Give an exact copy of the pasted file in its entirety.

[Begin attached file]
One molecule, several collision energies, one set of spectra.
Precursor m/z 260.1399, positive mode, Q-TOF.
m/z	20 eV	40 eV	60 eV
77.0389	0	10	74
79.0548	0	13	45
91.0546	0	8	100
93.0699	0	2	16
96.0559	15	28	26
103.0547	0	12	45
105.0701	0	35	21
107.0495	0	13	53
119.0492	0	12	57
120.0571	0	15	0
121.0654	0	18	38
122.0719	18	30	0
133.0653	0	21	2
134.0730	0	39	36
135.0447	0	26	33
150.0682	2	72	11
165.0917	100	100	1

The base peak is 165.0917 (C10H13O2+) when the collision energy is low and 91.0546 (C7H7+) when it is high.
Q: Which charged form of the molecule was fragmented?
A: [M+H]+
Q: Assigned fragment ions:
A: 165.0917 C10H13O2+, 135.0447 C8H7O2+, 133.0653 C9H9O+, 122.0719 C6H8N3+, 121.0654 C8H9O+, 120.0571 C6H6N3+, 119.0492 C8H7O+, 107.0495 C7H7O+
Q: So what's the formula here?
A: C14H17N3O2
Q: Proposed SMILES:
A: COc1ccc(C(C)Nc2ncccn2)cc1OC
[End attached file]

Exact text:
One molecule, several collision energies, one set of spectra.
Precursor m/z 260.1399, positive mode, Q-TOF.
m/z	20 eV	40 eV	60 eV
77.0389	0	10	74
79.0548	0	13	45
91.0546	0	8	100
93.0699	0	2	16
96.0559	15	28	26
103.0547	0	12	45
105.0701	0	35	21
107.0495	0	13	53
119.0492	0	12	57
120.0571	0	15	0
121.0654	0	18	38
122.0719	18	30	0
133.0653	0	21	2
134.0730	0	39	36
135.0447	0	26	33
150.0682	2	72	11
165.0917	100	100	1

The base peak is 165.0917 (C10H13O2+) when the collision energy is low and 91.0546 (C7H7+) when it is high.
Q: Which charged form of the molecule was fragmented?
A: [M+H]+
Q: Assigned fragment ions:
A: 165.0917 C10H13O2+, 135.0447 C8H7O2+, 133.0653 C9H9O+, 122.0719 C6H8N3+, 121.0654 C8H9O+, 120.0571 C6H6N3+, 119.0492 C8H7O+, 107.0495 C7H7O+
Q: So what's the formula here?
A: C14H17N3O2
Q: Proposed SMILES:
A: COc1ccc(C(C)Nc2ncccn2)cc1OC